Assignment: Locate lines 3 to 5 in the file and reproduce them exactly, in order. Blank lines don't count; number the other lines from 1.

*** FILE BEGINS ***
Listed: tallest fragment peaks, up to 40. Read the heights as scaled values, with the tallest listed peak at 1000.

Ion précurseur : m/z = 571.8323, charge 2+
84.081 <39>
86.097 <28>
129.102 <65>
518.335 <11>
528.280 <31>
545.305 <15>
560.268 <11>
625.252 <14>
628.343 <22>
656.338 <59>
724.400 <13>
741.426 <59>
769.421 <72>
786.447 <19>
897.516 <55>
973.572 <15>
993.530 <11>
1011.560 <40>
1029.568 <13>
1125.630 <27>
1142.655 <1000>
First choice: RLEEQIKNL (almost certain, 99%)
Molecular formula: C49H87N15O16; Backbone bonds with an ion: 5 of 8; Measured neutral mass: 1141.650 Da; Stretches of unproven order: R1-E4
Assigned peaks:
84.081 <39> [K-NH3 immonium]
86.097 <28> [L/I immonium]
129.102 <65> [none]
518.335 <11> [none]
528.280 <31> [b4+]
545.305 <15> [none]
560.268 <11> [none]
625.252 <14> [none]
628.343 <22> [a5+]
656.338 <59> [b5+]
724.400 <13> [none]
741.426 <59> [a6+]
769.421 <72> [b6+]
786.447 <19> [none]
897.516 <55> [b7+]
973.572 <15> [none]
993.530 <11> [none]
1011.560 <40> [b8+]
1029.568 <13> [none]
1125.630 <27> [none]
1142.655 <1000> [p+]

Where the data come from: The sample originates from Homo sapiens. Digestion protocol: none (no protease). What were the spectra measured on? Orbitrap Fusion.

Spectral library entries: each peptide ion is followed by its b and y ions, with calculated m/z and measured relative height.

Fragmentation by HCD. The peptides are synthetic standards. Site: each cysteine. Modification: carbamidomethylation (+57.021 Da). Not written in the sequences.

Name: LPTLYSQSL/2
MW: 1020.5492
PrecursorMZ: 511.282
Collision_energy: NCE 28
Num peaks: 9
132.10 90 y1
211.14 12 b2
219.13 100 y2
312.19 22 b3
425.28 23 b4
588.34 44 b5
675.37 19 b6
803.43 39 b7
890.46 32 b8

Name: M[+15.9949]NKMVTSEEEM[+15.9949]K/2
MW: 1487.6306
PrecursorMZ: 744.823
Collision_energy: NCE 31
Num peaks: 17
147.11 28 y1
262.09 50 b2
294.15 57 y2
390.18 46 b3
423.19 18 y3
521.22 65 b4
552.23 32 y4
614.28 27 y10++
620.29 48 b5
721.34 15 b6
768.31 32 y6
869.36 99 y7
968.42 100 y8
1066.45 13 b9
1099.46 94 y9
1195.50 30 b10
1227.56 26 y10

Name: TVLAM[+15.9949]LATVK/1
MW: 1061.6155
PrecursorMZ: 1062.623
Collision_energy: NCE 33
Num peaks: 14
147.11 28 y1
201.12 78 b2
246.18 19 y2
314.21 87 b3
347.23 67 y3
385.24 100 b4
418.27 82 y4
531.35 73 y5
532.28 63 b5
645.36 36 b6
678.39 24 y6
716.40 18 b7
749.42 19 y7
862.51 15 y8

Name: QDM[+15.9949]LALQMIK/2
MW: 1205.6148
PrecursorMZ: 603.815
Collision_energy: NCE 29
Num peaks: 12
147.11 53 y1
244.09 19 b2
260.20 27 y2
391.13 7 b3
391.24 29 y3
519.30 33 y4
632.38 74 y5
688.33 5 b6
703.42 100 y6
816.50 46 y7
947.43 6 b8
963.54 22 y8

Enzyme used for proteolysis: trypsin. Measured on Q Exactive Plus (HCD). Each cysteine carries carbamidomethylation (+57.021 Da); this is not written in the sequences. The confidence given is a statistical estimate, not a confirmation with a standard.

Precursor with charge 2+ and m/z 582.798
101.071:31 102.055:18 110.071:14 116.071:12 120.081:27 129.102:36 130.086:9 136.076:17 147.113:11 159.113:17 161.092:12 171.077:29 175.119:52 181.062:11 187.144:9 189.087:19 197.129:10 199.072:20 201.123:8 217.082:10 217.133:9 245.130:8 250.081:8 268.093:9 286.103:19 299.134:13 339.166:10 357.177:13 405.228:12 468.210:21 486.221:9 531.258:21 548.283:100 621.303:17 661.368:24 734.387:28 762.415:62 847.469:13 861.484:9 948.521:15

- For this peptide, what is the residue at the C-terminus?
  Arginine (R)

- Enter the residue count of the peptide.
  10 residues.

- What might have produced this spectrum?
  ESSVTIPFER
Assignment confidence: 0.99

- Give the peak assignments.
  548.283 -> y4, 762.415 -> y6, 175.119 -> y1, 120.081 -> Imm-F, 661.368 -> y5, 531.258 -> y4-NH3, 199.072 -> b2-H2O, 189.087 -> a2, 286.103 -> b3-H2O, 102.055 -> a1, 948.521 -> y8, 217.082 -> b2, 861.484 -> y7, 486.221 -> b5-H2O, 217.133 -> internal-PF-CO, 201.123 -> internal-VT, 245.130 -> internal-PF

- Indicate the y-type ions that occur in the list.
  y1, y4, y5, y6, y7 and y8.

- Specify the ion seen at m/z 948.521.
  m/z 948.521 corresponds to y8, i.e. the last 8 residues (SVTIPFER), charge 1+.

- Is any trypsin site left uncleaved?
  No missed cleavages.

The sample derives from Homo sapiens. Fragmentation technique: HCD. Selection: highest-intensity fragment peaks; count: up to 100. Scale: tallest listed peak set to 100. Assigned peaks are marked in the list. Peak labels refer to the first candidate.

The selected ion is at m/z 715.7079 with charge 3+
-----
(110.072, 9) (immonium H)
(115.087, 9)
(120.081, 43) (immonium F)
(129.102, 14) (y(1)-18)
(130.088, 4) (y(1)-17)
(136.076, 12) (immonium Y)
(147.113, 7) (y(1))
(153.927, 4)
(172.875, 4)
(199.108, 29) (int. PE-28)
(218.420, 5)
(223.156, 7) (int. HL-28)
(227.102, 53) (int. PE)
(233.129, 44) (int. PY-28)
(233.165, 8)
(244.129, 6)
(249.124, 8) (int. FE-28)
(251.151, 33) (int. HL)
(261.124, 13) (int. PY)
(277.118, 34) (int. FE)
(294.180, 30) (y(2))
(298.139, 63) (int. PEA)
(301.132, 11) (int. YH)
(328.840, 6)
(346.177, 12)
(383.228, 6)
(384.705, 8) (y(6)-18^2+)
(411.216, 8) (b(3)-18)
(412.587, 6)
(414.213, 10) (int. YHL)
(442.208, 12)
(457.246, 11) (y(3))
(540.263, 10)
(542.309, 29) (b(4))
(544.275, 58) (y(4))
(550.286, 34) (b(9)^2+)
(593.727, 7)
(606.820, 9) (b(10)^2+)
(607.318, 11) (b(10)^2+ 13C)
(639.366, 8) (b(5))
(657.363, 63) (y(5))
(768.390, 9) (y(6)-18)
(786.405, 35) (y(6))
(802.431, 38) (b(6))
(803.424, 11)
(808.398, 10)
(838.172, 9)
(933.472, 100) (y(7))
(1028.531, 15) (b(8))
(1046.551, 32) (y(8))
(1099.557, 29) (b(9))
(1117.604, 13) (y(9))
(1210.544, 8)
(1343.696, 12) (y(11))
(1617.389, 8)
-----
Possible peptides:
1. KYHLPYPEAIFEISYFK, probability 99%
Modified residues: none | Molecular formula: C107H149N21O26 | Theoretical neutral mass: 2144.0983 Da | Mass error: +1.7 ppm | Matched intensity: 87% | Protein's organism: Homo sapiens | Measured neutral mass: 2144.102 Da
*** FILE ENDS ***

84.081 <39>
86.097 <28>
129.102 <65>